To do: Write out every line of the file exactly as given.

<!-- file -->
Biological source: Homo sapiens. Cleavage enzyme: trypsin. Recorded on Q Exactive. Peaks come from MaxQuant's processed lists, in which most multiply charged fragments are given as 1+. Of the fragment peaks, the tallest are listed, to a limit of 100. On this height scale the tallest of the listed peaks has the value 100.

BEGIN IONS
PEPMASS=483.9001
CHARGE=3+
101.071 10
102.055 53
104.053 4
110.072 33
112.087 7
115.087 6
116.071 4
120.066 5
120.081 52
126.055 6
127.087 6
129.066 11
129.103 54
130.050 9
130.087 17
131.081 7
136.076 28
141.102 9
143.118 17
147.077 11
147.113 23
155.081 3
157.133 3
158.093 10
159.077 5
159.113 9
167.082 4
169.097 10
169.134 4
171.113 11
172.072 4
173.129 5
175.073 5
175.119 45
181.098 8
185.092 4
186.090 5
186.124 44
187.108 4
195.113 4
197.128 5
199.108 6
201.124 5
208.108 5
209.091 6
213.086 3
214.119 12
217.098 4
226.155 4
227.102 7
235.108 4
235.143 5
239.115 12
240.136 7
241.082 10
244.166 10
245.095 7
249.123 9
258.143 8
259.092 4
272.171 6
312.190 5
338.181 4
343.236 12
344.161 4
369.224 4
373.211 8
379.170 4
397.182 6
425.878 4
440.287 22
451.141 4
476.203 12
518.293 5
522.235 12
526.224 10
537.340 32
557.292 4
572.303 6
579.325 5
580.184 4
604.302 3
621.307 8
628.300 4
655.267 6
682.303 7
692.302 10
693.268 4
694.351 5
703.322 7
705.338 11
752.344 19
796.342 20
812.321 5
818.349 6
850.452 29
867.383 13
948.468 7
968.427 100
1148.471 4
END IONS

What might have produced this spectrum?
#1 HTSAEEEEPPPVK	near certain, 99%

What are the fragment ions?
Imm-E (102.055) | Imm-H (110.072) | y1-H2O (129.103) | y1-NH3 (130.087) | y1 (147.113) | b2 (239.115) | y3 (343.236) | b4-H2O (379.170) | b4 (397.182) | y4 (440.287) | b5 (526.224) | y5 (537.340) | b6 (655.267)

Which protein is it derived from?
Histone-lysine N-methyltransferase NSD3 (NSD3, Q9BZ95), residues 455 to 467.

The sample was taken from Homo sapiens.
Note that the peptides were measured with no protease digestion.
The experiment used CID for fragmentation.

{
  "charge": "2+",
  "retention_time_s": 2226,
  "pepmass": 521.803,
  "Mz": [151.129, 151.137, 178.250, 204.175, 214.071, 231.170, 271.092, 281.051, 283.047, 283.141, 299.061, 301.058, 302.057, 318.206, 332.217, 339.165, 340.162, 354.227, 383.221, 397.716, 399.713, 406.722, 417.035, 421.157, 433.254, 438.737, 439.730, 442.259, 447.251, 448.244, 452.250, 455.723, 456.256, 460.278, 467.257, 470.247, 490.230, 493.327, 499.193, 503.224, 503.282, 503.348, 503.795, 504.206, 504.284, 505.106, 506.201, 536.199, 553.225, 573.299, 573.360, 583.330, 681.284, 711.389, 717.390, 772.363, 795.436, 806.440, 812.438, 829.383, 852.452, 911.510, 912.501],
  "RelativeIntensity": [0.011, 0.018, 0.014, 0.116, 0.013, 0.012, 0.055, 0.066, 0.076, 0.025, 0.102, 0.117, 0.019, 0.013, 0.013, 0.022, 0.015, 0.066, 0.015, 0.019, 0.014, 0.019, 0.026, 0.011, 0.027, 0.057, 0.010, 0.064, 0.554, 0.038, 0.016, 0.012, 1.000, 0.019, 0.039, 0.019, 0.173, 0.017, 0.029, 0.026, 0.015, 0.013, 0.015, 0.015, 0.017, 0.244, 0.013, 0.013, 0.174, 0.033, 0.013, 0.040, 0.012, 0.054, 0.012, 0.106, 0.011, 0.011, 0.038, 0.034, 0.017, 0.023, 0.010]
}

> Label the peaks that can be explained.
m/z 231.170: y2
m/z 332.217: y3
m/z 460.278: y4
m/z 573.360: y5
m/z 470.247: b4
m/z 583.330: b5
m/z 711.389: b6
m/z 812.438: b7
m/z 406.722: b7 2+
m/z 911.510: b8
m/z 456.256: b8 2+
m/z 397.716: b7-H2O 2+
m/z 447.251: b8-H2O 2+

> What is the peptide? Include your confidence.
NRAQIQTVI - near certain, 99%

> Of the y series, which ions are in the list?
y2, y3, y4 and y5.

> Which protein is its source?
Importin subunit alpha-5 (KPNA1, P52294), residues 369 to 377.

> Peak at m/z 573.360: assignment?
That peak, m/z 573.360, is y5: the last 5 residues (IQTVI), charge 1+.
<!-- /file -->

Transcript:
Biological source: Homo sapiens. Cleavage enzyme: trypsin. Recorded on Q Exactive. Peaks come from MaxQuant's processed lists, in which most multiply charged fragments are given as 1+. Of the fragment peaks, the tallest are listed, to a limit of 100. On this height scale the tallest of the listed peaks has the value 100.

BEGIN IONS
PEPMASS=483.9001
CHARGE=3+
101.071 10
102.055 53
104.053 4
110.072 33
112.087 7
115.087 6
116.071 4
120.066 5
120.081 52
126.055 6
127.087 6
129.066 11
129.103 54
130.050 9
130.087 17
131.081 7
136.076 28
141.102 9
143.118 17
147.077 11
147.113 23
155.081 3
157.133 3
158.093 10
159.077 5
159.113 9
167.082 4
169.097 10
169.134 4
171.113 11
172.072 4
173.129 5
175.073 5
175.119 45
181.098 8
185.092 4
186.090 5
186.124 44
187.108 4
195.113 4
197.128 5
199.108 6
201.124 5
208.108 5
209.091 6
213.086 3
214.119 12
217.098 4
226.155 4
227.102 7
235.108 4
235.143 5
239.115 12
240.136 7
241.082 10
244.166 10
245.095 7
249.123 9
258.143 8
259.092 4
272.171 6
312.190 5
338.181 4
343.236 12
344.161 4
369.224 4
373.211 8
379.170 4
397.182 6
425.878 4
440.287 22
451.141 4
476.203 12
518.293 5
522.235 12
526.224 10
537.340 32
557.292 4
572.303 6
579.325 5
580.184 4
604.302 3
621.307 8
628.300 4
655.267 6
682.303 7
692.302 10
693.268 4
694.351 5
703.322 7
705.338 11
752.344 19
796.342 20
812.321 5
818.349 6
850.452 29
867.383 13
948.468 7
968.427 100
1148.471 4
END IONS

What might have produced this spectrum?
#1 HTSAEEEEPPPVK	near certain, 99%

What are the fragment ions?
Imm-E (102.055) | Imm-H (110.072) | y1-H2O (129.103) | y1-NH3 (130.087) | y1 (147.113) | b2 (239.115) | y3 (343.236) | b4-H2O (379.170) | b4 (397.182) | y4 (440.287) | b5 (526.224) | y5 (537.340) | b6 (655.267)

Which protein is it derived from?
Histone-lysine N-methyltransferase NSD3 (NSD3, Q9BZ95), residues 455 to 467.

The sample was taken from Homo sapiens.
Note that the peptides were measured with no protease digestion.
The experiment used CID for fragmentation.

{
  "charge": "2+",
  "retention_time_s": 2226,
  "pepmass": 521.803,
  "Mz": [151.129, 151.137, 178.250, 204.175, 214.071, 231.170, 271.092, 281.051, 283.047, 283.141, 299.061, 301.058, 302.057, 318.206, 332.217, 339.165, 340.162, 354.227, 383.221, 397.716, 399.713, 406.722, 417.035, 421.157, 433.254, 438.737, 439.730, 442.259, 447.251, 448.244, 452.250, 455.723, 456.256, 460.278, 467.257, 470.247, 490.230, 493.327, 499.193, 503.224, 503.282, 503.348, 503.795, 504.206, 504.284, 505.106, 506.201, 536.199, 553.225, 573.299, 573.360, 583.330, 681.284, 711.389, 717.390, 772.363, 795.436, 806.440, 812.438, 829.383, 852.452, 911.510, 912.501],
  "RelativeIntensity": [0.011, 0.018, 0.014, 0.116, 0.013, 0.012, 0.055, 0.066, 0.076, 0.025, 0.102, 0.117, 0.019, 0.013, 0.013, 0.022, 0.015, 0.066, 0.015, 0.019, 0.014, 0.019, 0.026, 0.011, 0.027, 0.057, 0.010, 0.064, 0.554, 0.038, 0.016, 0.012, 1.000, 0.019, 0.039, 0.019, 0.173, 0.017, 0.029, 0.026, 0.015, 0.013, 0.015, 0.015, 0.017, 0.244, 0.013, 0.013, 0.174, 0.033, 0.013, 0.040, 0.012, 0.054, 0.012, 0.106, 0.011, 0.011, 0.038, 0.034, 0.017, 0.023, 0.010]
}

> Label the peaks that can be explained.
m/z 231.170: y2
m/z 332.217: y3
m/z 460.278: y4
m/z 573.360: y5
m/z 470.247: b4
m/z 583.330: b5
m/z 711.389: b6
m/z 812.438: b7
m/z 406.722: b7 2+
m/z 911.510: b8
m/z 456.256: b8 2+
m/z 397.716: b7-H2O 2+
m/z 447.251: b8-H2O 2+

> What is the peptide? Include your confidence.
NRAQIQTVI - near certain, 99%

> Of the y series, which ions are in the list?
y2, y3, y4 and y5.

> Which protein is its source?
Importin subunit alpha-5 (KPNA1, P52294), residues 369 to 377.

> Peak at m/z 573.360: assignment?
That peak, m/z 573.360, is y5: the last 5 residues (IQTVI), charge 1+.